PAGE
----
More Than 120,000 In A Day: U.S. Faces Record-Breaking Number Of Coronavirus Cases
AUDIE CORNISH, HOST:
Even as we wait for election results, the pandemic is ravaging the nation, and the number of infections is up. Emergency rooms and intensive care units are filling. The death toll is climbing. NPR health correspondent Rob Stein has been following that. And, Rob, I've described a very grim situation here. Can you give us an update, more details on what's happening?
ROB STEIN, BYLINE: Yeah. You know, Audie, every time we talk about the pandemic, the picture just looks worse, unfortunately. More than 9 million people in the United States have now caught the virus. And if you look at the map of the country, the virus is surging and setting records from coast to coast. It's rebounding in parts of the Northeast that had beaten it back, and it's rising again across the South and just absolutely pummeling the Midwest and shooting up out in places in the West.
So, you know, more than 100,000 new infections were reported in a single day for the first time this past week. But that record, it was immediately eclipsed the next day when more than 120,000 more people were reported infected. I talked again today about this with Dr. Tom Frieden. He used to run the CDC.
TOM FRIEDEN: Throughout much of the country, you have really big increases, doubling and tripling of cases. It's entered the exponential phase, and that means it's going to get worse and, frankly, a lot worse before it gets better.
STEIN: And, you know, Audie, based on the current trajectory, the average daily case count could easily soon double again.
CORNISH: So the spread of the virus is appearing to accelerate in many parts of the country. What does this mean for hospitalizations?
STEIN: You know, we're seeing hospitals being pushed to the limit around the country. More than 53,000 COVID-19 patients are already hospitalized. Intensive care units are reaching capacity in some places. And that's really scary because it could be getting to the point where the medical system just won't be able to keep up. In fact, the Pentagon is deploying three medical teams to El Paso, Texas, to help out there because things are so bad. And Wisconsin is in really tough shape.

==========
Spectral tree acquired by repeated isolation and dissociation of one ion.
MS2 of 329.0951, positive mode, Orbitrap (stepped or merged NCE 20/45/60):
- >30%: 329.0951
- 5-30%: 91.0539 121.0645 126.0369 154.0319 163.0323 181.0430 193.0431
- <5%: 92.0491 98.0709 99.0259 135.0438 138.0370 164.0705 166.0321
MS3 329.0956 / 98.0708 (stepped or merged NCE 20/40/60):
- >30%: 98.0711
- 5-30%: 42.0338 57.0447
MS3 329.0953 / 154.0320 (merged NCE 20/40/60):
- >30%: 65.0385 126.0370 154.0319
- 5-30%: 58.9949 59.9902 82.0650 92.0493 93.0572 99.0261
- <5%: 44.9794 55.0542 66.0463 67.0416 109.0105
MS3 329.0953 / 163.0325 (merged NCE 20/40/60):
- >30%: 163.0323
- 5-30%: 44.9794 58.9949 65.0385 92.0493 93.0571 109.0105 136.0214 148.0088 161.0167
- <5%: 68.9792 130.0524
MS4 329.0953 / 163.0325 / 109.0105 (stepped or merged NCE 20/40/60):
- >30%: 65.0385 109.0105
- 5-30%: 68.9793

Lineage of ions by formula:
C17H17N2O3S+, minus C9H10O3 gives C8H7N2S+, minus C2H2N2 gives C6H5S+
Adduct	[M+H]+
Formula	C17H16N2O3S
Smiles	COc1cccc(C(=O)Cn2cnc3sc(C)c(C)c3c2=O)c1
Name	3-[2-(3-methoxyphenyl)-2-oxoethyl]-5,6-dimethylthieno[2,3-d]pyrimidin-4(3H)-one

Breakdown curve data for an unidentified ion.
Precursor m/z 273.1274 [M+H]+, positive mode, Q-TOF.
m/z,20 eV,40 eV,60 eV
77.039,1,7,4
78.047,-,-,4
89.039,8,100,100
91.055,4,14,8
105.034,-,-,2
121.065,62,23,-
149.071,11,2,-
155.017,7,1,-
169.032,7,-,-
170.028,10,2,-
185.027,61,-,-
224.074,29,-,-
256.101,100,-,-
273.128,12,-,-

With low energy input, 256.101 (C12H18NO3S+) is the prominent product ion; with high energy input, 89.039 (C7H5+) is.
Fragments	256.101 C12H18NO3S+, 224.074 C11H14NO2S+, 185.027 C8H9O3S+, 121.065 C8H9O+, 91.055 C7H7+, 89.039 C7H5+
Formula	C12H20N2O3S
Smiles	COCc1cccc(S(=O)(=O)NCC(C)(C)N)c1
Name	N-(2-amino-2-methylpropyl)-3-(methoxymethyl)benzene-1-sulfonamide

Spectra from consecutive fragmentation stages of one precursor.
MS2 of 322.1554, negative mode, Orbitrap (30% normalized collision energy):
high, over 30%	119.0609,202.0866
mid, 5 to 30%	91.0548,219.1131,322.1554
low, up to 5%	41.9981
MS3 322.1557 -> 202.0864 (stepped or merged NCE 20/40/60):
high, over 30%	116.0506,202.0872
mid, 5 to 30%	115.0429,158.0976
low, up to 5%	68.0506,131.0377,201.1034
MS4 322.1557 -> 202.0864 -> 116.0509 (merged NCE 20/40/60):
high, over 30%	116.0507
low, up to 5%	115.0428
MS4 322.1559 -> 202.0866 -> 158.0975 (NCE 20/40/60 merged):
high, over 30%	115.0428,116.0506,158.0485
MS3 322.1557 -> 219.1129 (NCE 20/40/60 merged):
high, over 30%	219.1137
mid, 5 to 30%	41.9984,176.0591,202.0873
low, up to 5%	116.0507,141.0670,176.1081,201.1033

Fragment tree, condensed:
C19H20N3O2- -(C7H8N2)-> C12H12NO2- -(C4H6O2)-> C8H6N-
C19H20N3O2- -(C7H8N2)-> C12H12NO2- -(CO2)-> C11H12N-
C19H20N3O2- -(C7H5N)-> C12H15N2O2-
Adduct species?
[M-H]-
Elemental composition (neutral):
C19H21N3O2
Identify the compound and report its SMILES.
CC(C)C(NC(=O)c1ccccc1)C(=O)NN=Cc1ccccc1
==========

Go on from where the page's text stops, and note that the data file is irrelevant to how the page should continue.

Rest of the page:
And we can't forget, more than 235,000 Americans have already died from COVID, and more than 1,200 are dying in a single day now. Dr. Frieden says all this couldn't be happening at a worse time, with the winter and the flu season looming.
FRIEDEN: This is a terrible time. The confluence of factors here is extremely problematic. We're heading into holiday season, when there'll be more people getting together, more people traveling and more cold weather - so harder for people to socialize out of doors. This is a very dangerous time.
CORNISH: What are health officials saying about what can be done to beat this back?
STEIN: Well, you know, it's definitely not too late to fight back. We do know what can slow the virus down, and it's nothing surprising - you know, wearing masks and staying away from other people as much as possible, especially when we're indoors. Some states are rolling back their reopening plans in response to all this or, you know, imposing new restrictions, like restricting indoor dining at bars and restaurants and requiring more mask wearing. But others are still resisting taking those kinds of steps, even if they're being really slammed now.
And, you know, it's hard because there's a lot of pandemic fatigue right now in the country, and - but if this doesn't happen, the death toll could really hit unimaginable levels in the coming weeks and months.
CORNISH: You know, Rob, despite these numbers, we had very high turnout in the national elections. What have you learned about the effect of the pandemic on this process?
STEIN: Yeah, it's a really interesting question. NPR crunched some numbers about this and found something that may sound surprising - support for President Trump actually increased in many of the counties that had the highest death rates from COVID-19. Now, it's really hard to interpret that. It could be people in these places are really invested in the president's approach and are kind of doubling down to stick with it or - you know, or maybe the pandemic did hurt the president, that his support might have increased even more in these places if they hadn't suffered so much. We just don't know. So this is something that researchers are just starting to pick apart.
CORNISH: That's NPR health correspondent Rob Stein.
STEIN: You bet.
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